It is assumed that the incipient fault begins at time instant 30?s, and , when s. The input signal is and the simulation parameters are , .
With the above simulation parameters, we use three kinds of faults to verify the effectiveness of the proposed method. In the first case, an incipient fault is selected as , and a high frequency disturbance is used. As shown in Figure 1, the output estimation error from the sliding mode observer vibrates at a high frequency after the fault occurs, though its amplitude is small. This indicates that it is insensitive to the fault. However, the output estimation error increases rapidly after the fault occurs. Thus, the error is defined as the fault diagnosis residual , and a fault alarm can be sent immediately after a time of 30?s.
(c) at 29.5–30.5 s
Another low frequency disturbance is used to verify the proposed method. The simulation results are shown in Figure 2. It can be seen that output estimation error from the Luenberger observer is sensitive to the fault, but that from the sliding mode observer is still insensitive.
(c) at 29.5–30.5 s
In the second case, a low-frequency sinusoidal signal is selected to illustrate that the fault detection is sensitive to incipient faults, that is, . A high frequency disturbance and a low frequency disturbance are used, respectively. The associated simulation results in Figures 3 and 4 verify that the proposed approach can be applied to detect incipient fault rapidly.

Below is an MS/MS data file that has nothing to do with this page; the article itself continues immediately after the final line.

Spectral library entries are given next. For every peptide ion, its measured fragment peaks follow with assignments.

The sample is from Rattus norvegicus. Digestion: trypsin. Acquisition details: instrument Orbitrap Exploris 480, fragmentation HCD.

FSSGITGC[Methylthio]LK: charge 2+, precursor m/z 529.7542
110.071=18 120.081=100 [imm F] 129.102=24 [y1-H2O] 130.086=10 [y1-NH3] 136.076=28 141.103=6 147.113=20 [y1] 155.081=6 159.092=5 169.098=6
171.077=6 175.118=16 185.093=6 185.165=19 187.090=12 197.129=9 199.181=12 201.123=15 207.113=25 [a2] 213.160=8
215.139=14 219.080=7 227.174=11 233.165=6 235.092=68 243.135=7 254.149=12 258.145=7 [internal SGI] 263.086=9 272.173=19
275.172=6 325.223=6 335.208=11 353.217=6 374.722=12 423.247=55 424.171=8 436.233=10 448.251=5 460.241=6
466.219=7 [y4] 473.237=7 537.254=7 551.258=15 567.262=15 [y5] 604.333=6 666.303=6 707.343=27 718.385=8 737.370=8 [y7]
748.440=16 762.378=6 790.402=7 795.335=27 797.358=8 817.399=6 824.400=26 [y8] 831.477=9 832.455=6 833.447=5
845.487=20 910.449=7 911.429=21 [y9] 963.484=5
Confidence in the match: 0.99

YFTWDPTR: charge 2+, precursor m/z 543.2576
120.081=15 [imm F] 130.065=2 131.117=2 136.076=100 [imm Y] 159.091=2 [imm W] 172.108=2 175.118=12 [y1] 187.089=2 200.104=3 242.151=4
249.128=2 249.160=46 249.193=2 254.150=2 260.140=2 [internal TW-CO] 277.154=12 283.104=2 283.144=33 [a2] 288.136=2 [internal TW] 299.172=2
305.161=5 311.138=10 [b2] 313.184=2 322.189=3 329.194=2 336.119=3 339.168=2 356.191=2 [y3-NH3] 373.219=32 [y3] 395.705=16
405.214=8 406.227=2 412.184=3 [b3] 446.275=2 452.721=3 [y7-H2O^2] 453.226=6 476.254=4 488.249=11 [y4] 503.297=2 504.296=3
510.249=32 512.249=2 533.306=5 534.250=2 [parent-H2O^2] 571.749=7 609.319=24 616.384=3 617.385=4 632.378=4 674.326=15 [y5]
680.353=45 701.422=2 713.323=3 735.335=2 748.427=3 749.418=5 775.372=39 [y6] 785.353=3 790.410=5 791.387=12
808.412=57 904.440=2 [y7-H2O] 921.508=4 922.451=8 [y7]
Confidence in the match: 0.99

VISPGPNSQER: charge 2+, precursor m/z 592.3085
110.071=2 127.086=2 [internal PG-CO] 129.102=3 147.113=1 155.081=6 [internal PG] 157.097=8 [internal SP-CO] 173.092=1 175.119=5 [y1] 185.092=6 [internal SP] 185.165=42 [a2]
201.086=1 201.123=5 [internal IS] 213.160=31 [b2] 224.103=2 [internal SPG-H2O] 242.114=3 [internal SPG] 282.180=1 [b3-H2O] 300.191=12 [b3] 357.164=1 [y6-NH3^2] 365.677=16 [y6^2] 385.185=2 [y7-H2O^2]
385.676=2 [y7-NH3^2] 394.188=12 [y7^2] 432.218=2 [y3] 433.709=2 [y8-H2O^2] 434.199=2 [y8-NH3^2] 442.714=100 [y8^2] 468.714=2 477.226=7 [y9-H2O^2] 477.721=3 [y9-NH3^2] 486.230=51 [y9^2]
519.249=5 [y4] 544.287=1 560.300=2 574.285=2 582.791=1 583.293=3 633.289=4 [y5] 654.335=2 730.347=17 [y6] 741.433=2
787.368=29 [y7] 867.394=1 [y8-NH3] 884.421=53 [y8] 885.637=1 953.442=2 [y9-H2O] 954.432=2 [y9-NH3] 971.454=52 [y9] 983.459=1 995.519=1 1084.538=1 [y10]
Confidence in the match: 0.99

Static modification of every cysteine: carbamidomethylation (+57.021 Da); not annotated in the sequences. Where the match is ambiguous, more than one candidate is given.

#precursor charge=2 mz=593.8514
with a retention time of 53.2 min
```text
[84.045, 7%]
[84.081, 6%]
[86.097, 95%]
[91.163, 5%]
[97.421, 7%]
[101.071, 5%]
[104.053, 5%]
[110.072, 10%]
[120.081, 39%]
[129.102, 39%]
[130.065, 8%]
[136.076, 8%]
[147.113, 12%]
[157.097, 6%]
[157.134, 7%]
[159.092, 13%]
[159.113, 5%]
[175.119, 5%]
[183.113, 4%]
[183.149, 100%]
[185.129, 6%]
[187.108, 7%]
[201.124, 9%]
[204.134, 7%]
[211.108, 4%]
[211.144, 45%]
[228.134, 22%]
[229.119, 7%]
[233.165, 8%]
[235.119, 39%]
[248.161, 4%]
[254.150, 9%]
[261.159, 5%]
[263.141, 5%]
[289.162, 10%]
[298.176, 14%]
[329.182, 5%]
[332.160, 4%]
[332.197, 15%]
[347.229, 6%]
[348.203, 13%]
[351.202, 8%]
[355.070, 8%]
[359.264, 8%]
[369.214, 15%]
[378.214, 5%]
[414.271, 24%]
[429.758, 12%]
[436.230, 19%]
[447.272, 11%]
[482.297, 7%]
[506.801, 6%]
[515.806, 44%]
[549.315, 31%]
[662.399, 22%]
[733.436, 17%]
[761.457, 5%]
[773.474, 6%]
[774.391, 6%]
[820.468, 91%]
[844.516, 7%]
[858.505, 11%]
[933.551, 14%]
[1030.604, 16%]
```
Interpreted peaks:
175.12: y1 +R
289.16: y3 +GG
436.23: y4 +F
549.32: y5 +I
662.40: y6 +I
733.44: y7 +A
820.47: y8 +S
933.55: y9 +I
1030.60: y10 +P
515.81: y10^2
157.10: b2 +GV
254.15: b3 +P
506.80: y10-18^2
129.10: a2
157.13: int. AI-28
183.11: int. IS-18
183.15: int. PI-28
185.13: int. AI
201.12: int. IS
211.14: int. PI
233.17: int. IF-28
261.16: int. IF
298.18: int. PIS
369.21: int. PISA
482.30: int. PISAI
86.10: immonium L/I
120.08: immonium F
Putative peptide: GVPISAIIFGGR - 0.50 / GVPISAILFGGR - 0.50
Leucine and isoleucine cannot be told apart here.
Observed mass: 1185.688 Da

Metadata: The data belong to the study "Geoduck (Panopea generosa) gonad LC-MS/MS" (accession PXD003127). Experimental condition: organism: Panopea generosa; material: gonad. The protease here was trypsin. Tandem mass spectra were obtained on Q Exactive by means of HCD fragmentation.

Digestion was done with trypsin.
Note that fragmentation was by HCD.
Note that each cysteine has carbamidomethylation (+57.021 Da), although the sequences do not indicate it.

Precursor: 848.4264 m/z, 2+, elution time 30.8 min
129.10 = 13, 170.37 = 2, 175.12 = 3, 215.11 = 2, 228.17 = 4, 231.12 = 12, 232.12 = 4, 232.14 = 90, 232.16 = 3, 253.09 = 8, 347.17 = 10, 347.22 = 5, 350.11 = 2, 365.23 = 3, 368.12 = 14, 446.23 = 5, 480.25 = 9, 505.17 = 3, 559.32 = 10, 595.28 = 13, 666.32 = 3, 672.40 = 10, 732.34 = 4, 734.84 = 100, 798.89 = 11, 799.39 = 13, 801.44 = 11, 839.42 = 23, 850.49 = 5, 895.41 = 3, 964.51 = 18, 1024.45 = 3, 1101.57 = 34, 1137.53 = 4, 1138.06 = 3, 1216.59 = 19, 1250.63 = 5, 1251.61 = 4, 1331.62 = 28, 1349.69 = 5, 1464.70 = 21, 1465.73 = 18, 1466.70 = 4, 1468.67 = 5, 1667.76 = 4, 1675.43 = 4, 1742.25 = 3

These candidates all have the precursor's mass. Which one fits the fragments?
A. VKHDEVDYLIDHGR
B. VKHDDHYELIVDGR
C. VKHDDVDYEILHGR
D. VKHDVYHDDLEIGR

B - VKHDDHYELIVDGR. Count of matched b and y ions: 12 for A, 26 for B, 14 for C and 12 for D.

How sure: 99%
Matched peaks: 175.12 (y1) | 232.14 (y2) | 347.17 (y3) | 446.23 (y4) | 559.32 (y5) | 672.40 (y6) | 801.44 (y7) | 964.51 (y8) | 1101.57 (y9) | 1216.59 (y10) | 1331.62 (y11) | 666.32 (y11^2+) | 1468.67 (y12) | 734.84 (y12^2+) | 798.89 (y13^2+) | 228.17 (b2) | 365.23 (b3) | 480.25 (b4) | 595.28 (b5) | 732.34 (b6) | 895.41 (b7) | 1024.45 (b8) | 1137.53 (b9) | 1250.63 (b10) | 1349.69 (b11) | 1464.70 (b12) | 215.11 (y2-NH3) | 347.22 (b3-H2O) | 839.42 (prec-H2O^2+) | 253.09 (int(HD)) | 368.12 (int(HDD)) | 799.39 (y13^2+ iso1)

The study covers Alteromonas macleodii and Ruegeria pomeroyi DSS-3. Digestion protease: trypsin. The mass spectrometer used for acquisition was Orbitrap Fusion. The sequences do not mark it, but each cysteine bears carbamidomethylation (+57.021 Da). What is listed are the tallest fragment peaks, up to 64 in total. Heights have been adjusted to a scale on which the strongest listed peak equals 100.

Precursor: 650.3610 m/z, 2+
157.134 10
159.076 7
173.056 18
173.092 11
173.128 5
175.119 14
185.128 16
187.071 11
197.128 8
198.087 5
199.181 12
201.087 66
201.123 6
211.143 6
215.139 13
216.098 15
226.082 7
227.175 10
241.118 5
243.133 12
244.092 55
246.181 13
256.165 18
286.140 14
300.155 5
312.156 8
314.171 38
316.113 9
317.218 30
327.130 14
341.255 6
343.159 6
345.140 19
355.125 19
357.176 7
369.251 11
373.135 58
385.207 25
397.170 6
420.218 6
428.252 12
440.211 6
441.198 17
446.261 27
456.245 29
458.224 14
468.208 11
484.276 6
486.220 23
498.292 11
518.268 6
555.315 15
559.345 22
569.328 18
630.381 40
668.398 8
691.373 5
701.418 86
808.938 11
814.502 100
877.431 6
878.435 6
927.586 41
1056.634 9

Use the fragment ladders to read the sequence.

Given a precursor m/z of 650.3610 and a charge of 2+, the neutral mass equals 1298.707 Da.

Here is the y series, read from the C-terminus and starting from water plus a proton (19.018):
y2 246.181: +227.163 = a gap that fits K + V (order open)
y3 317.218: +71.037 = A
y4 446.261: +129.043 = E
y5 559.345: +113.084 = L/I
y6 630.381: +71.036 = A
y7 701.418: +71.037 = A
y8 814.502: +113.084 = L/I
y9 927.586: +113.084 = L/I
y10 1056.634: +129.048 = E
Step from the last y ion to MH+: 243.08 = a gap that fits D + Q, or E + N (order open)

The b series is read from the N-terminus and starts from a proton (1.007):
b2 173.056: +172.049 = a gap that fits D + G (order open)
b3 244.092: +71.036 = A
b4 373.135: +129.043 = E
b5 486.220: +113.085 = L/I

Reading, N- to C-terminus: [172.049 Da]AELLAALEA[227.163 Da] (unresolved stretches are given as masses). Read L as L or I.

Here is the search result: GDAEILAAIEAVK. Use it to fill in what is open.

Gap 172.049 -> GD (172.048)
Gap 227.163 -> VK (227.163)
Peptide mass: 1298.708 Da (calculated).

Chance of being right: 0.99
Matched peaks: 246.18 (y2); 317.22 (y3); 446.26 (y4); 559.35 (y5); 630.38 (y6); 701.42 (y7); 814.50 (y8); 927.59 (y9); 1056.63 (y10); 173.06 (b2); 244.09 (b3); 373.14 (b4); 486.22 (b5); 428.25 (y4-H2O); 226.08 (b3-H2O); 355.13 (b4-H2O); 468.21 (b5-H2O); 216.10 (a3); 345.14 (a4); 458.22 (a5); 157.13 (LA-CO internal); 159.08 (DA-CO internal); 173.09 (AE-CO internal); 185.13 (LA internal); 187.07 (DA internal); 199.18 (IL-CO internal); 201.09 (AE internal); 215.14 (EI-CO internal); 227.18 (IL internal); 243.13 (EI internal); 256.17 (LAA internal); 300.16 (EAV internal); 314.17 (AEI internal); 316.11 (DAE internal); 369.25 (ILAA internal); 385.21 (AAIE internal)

In the third case, . A high frequency disturbance and a low frequency disturbance are used, respectively. The associated simulations are shown in Figures 5 and 6. Through the above verifications, we can see that the proposed method can effectively detect incipient faults.
This paper has introduced a fault diagnosis scheme which combines a sliding mode observer and a Luenberger observer for nonlinear systems. The proposed method makes full use of the complementarity between the sliding mode observer and the Luenberger observer and transforms the system, using a coordinate transformation, into two subsystems. The input estimation error from the Luenberger observer, which is constructed for the unrelated subsystem with unknown input disturbances, is defined as the fault detection residual in incipient fault diagnosis. A sliding mode observer is constructed to eliminate the impact of faults and disturbances in the other subsystem. An LMI-based approach is employed to design the observer, which makes it easy to obtain its parameters. The simulation results verify the validity of the proposed method.
This work is supported by the Natural Science Foundation of China (61273157 and 61104024), Hunan Province Education Department (12A040), and Construct Program of the Key Discipline in Hunan Province.